Stay with us and be part of the Wolfeboro Inn’s rich history.
Built by the Rodgers family in 1812, our resort served as a private residence for approximately 75 years. But as more visitors discovered the beauty of Lake Winnipesaukee, this home evolved into the Copper Kettle. Travelers from as far away as Boston came to enjoy the food and lodging.
By the early 1930s, the Copper Kettle was – renamed the Carr House – and had earned a reputation as an elegant lake-side retreat. White-gloved waiters would cater to every need of the resort’s often distinguished guests.
A stunning three-story addition was added to the original building in 1987, providing unspoiled views of Lake Winnipesaukee. This new space also added modern amenities to the Inn while still maintaining the historic charm of the property. Traditional New England décor, handmade quilts, selected pieces of antique furniture and a blazing lobby fireplace provided the warmth of a country inn with the style and convenience of a full-service resort.
Hay Creek Hotels purchased the Wolfeboro Inn in 2007, marking an exciting new chapter for the property. Hay Creek is committed to providing guests with unparalleled service and luxury amenities while still retaining the historic charm that makes this resort special.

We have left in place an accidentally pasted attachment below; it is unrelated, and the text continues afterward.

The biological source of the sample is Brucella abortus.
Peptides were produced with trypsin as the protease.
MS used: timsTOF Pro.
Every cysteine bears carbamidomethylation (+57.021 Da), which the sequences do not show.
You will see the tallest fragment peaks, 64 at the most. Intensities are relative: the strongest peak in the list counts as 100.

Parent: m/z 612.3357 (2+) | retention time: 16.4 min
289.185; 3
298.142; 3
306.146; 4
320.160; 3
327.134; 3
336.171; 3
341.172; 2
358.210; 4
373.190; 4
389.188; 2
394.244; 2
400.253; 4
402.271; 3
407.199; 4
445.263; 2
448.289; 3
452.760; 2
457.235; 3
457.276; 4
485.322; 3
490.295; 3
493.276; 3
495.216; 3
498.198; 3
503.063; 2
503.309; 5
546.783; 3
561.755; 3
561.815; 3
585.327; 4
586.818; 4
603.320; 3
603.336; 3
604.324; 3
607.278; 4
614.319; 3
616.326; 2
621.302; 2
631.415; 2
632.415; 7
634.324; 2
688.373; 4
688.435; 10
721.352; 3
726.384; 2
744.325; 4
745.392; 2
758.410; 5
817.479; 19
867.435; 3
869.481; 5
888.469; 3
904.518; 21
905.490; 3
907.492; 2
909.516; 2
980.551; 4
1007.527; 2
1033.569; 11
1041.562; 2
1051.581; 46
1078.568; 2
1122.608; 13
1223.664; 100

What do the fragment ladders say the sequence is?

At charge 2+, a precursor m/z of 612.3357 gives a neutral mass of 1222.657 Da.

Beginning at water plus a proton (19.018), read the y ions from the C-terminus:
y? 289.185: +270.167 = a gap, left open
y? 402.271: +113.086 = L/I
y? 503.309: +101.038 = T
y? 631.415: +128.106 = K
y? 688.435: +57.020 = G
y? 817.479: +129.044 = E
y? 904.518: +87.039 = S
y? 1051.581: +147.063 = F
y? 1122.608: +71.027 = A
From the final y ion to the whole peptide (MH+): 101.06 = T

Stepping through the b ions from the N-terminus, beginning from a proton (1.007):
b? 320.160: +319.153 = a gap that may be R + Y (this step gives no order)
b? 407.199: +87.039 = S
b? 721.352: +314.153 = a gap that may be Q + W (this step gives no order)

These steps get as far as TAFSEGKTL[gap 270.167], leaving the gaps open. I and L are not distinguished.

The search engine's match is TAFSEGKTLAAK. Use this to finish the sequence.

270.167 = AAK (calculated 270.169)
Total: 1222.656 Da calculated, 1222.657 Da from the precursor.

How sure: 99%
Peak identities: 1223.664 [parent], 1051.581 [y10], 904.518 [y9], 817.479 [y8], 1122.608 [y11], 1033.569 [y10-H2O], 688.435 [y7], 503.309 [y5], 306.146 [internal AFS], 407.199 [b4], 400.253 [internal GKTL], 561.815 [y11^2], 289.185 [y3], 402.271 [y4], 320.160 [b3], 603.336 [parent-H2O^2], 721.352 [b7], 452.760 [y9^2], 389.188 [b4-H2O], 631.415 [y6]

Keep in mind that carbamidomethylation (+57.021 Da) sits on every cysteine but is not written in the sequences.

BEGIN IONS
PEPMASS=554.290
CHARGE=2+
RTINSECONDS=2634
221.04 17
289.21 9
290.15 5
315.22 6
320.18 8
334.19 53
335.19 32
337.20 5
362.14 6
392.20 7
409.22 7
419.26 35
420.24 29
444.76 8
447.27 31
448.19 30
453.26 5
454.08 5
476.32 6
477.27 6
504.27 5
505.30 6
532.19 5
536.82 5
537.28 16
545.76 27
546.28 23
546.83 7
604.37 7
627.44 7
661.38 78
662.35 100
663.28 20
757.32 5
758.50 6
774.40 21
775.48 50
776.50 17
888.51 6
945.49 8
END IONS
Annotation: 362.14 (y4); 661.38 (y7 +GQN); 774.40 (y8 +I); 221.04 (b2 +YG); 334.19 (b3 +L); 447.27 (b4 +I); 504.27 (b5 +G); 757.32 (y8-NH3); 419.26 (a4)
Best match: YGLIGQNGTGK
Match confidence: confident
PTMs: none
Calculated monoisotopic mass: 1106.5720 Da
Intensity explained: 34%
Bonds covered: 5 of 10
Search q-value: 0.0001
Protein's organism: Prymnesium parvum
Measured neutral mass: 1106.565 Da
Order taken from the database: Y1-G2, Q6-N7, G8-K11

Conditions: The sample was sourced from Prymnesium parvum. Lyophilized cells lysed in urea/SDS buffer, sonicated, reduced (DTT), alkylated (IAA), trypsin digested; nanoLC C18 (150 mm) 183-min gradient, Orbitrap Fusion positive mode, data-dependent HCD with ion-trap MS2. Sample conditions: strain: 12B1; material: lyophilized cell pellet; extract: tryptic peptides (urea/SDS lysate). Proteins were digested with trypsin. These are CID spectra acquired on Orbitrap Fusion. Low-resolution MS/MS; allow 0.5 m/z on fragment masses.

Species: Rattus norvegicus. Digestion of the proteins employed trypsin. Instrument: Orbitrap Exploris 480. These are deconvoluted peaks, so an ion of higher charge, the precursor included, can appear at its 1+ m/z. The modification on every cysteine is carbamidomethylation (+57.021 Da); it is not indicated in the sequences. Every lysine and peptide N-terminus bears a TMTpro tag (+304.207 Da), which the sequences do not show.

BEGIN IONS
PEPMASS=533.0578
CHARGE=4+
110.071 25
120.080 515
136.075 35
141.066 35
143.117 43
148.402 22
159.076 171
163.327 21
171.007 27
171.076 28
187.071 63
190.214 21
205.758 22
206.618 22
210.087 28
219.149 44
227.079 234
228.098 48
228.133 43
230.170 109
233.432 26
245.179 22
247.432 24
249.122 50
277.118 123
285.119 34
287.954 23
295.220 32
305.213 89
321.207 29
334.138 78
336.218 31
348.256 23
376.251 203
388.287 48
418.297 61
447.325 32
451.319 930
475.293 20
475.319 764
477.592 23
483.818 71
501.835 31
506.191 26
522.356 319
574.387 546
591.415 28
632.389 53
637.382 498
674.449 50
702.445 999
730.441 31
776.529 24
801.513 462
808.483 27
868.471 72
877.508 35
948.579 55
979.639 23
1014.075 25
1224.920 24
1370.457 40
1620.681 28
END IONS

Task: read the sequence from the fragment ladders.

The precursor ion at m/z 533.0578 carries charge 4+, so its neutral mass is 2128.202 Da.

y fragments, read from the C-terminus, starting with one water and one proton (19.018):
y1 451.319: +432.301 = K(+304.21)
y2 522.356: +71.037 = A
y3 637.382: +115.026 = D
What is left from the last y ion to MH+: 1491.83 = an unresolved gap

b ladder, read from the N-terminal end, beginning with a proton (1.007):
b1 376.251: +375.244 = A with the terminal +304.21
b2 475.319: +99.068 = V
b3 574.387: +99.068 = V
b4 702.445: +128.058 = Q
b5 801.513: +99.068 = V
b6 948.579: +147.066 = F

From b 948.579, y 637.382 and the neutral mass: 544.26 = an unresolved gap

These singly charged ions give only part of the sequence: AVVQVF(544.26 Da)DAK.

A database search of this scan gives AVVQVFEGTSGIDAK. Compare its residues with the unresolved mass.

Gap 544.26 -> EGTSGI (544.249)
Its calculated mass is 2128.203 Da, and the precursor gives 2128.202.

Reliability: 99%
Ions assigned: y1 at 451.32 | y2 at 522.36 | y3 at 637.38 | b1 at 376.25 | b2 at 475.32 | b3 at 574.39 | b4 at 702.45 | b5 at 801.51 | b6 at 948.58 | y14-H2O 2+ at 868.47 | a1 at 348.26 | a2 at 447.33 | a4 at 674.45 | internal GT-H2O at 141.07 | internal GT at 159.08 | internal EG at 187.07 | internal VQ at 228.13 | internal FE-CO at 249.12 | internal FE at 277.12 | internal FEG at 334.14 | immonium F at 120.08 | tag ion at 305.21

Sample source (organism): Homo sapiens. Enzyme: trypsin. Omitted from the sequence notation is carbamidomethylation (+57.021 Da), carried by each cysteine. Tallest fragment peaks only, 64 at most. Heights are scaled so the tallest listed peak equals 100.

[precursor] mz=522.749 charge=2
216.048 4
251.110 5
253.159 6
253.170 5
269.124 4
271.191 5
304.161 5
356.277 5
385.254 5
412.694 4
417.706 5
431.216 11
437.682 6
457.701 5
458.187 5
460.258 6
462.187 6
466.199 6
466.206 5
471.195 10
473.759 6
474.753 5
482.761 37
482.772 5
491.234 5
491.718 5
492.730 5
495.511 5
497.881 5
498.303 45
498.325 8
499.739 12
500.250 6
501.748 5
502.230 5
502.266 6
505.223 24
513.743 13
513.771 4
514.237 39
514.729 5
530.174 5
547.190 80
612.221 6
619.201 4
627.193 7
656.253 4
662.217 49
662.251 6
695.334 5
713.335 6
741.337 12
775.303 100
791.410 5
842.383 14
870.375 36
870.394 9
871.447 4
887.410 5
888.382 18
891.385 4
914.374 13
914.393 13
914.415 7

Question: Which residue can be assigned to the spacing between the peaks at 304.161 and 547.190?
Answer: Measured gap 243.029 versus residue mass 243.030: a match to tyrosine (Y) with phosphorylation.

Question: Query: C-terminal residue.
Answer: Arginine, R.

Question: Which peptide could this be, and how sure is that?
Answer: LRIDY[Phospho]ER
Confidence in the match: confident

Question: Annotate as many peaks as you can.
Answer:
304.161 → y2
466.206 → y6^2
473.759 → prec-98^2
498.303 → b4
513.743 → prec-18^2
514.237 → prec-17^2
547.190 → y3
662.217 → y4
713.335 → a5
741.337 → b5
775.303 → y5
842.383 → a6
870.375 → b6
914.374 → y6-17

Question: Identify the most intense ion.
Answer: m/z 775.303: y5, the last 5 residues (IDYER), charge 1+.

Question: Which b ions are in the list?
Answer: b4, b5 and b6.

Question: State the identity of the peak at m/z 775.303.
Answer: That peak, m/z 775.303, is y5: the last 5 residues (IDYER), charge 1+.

In 1759, three men sat in a tavern in Portsmouth, New Hampshire, to carve a town from the northeastern shore of Lake Winnipesogee (original spelling of Lake Winnipesaukee). Having laid out its boundaries, they realized they needed a name. After much discussion over many tall mugs of ale and rum, they decided on 'Wolfeborough' (original spelling of Wolfeboro) in honor of the most famous general of their time, General James Wolfe, who had just died in the arms of his officers on the Plains of Abraham, having defeated the French under Montcalm at the Battle of Quebec.
Today, 'Wolfeboro' has the distinction of being known as 'The Jewel of Lake Winnipesaukee' and while General Wolfe never passed through, nor had anything to do with Wolfeboro, the town is best know as the summer home of colonial Governor John Wentworth, who had great interest in developing the area following his arrival in 1759.
Local cobblers made boots and shoes here in Wolfeboro's early days and during the civil war, many farmers had small shops near their homes where they made boots for Union soldiers.